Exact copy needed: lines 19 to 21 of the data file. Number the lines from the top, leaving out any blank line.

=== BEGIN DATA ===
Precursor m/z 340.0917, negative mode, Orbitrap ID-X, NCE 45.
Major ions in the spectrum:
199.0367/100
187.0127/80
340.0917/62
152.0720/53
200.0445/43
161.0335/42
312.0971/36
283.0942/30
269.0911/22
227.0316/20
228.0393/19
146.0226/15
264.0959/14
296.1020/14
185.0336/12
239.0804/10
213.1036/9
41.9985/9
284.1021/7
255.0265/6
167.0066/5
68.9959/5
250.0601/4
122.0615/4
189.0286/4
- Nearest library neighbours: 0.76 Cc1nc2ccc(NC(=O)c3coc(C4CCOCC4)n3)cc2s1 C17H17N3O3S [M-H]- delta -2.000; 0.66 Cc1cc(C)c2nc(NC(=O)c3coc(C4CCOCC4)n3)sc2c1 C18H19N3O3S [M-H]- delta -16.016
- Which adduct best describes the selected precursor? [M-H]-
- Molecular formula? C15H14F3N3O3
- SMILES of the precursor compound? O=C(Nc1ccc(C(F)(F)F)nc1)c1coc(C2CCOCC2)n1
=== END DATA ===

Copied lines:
213.1036/9
41.9985/9
284.1021/7